8 What is water holding capacity? The soil is made up of solids and voids or pore spacePore space is made of a water and an air componentThe soil is limited to how much water it can hold, thus water holding capacityWater holding capacity very dependent on soil texture
10 What happens if too much water is applied? Fills all the pore space - saturationwetlandsDrainage downward - Deep percolationwater unavailable for plantsloss of nutrients
11 Is all the water in the soil available for the plants? NOAvailable water is between field capacity and wilting point. These are measured as pressure required to extract the waterTo reduce plant stress keep water extraction to about 50% of the available water
15 Most of the roots, soil micro-organisms and available plant foods are concentrated in the upper one or two feet of the soilFrom the preceding slide we can see that Seventy percent or more of the water used by grasses and legumes is taken from that area also.
16 What determines how fast the plant uses water? Growth stageLocationClimatewind, temperature, humidity, Solar radiation, ground temperature
17 Consumptive useVarious methods have been determined to predict crop water useMost are not direct measurements but use empirical methodsWhere can this information be obtained?Local NRCS officesState department of Water ResourcesInternet
19 Irrigation Frequency We know how much water the soil holds We know how much and how fast the plant uses the waterWe can estimate how often and how much water to apply
20 What is the Goal? Maximum production If the interval between irrigation is too long the grasses go dormant and production and quality are lostCurrent research shows that alfalfa-grass on deep medium-textured soils decline occurs after 15 days. Clover is approximately 7 days
22 The goal of IrrigationReplace used water with as little waste as possible (runoff and deep percolation)Runoff carries pollutants in to other water bodies, has a bad public perceptionDeep percolation - not visible, but can create temporary water tables, drive out soil air and can leach plant foodsToo much water can also reduce yields as shown in the following graph
24 Irrigation Frequency and Grazing Schedules Optimum irrigation frequencies as well as the amount of water to be applied each irrigation has been determined for most crops and soilsIt must be correlated with the grazing schedules to be used effectively
25 Dry out timeEach irrigation must be scheduled to allow adequate dry-out time before stock are admitted.Dry-out periods of 3 to 4 days are adequate for most soilsWithout dry-out time compaction and damage to the plants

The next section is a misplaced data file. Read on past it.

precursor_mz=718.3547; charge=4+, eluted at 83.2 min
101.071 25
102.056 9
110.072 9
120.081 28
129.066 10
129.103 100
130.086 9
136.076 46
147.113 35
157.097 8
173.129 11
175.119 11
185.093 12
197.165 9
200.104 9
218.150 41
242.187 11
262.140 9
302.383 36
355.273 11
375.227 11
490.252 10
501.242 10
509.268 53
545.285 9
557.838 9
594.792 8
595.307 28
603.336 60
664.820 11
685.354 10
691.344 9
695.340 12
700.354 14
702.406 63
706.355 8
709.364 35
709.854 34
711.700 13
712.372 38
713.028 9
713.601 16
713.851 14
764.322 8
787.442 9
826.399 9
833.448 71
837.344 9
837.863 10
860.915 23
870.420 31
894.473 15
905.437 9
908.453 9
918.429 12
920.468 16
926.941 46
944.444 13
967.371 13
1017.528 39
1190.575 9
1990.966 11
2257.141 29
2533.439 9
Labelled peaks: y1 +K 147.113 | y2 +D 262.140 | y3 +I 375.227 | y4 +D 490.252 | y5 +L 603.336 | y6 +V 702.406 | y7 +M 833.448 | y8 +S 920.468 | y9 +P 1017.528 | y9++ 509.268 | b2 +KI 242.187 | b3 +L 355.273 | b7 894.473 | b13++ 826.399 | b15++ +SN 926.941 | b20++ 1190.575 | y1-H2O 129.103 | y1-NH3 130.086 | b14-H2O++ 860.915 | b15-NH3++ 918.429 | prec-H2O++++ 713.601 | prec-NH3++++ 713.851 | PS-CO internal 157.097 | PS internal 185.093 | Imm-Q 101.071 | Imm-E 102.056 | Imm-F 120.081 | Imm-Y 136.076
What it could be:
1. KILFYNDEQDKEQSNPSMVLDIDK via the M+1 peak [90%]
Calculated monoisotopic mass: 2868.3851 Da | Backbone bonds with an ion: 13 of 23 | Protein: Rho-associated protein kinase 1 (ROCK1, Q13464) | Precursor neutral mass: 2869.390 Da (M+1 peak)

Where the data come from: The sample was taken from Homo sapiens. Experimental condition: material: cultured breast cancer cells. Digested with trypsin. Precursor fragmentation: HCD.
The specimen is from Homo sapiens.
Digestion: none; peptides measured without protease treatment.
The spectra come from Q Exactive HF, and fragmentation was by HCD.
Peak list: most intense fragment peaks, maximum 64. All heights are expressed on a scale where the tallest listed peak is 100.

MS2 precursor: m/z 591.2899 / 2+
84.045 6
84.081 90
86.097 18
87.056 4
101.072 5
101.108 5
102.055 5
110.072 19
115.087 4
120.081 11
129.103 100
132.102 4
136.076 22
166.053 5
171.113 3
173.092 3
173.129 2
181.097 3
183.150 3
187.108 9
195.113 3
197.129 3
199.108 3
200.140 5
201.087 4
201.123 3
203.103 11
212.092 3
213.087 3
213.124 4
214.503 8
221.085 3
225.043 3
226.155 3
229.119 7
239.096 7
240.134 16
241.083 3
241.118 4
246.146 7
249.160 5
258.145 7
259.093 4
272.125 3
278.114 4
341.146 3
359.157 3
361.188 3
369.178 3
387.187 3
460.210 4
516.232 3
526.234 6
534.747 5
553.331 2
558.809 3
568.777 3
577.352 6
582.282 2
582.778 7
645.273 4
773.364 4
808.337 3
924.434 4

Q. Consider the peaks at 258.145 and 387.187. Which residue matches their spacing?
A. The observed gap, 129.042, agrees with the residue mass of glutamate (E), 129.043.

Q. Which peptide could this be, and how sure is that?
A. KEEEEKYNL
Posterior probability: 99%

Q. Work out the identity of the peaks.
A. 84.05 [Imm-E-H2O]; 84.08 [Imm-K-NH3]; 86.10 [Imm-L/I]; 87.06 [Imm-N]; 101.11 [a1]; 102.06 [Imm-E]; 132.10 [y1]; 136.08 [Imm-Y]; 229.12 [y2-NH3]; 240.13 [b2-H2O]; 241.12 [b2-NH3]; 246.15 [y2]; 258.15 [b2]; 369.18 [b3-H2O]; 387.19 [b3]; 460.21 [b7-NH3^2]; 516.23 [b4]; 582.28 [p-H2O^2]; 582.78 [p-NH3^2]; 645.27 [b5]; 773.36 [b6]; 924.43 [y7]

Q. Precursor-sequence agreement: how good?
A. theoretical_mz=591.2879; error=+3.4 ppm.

27 The dry-out period plus the number of days each pasture is to be grazed (grazing period) within the rotation cycle plus one day to irrigate should be equal or less than the planned irrigation frequency
30 Once Irrigation cycle equals grazing cycle Don’t adjust irrigation interval to meet seasonal water needs.In cooler months that require less water - just apply the water for shorter time periods instead of adjusting the irrigation interval
31 Studies show...1. Shortening the irrigation interval requires an increase in the number of pastures and a reduction in the grazing interval2. That 2 or more pastures can be watered at a time when there are an even number of pastures or when the grazing period is a multiple of the irrigation interval. Works good for when water is delivered on a rotational basis.
32 3. That a different pasture is watered each time for odd number of pastures unless the grazing period is a multiple of the irrigation interval. Works best with sprinklers or water delivered on a demand basis.4. That flexibility in irrigation intervals and grazing periods increases as the number of pastures are increased.
34 Details Given: 40 acres, deep medium textured soil Grass clover pasture, Water use 0.20in/dSoil water 2 in/ft, root depth 3ft flow rate 100 inches, Soil intake .3in/hrFind: Irrigation frequency, Grazing period,number of pastures, grazing cycle, andirrigation cycle, irrigation set times
35 Solution:Step 1. Find irrigation frequencySoil water x root depth= total water2in/ft x 3ft =6inUse 50% of total water 6in x .5 = 3in3in available waterIrrigation frequency = 15days
36 Step 2. From Tech note select a dry out period of 3 days grazing period = 15days - 1 day - 3days = 11 daysStep 3. From tech note select regrowth periodStep 4. Calculate the grazing cyclegrazing period x number of pastures = 3x11 = 33 daysDoesn’t quite match
37 adjust drying time to 4 days and regrowth time to 20 days. this gives a grazing period of 10 daysand a grazing cycle of 30 daysGood !!
38 P1 P2 P3 14 days 14 days Irrigation Irrigation Irrigation 10 days
39 Step 5. Calculate set times If you are sprinkling that’s fairly good. Use a12 hour set.If you are flood irrigating then you need to add theadvance time for the water to get from the head ofthe field to the end. 2 hours just might do it, so 12hours set would probalby work for both.
40 Now let’s check efficiencies 2 cfs = 4 ac-ft/day soor 83% water each pasture in two sets 12hrs each
41 Summary Irrigation frequency 15 days Dry- out period 4 days Grazing period daysRegrowth period daysGrazing cycle days3 pastures acres2 set per pasture12 hours per set3 inches of water replaced at 83% efficiency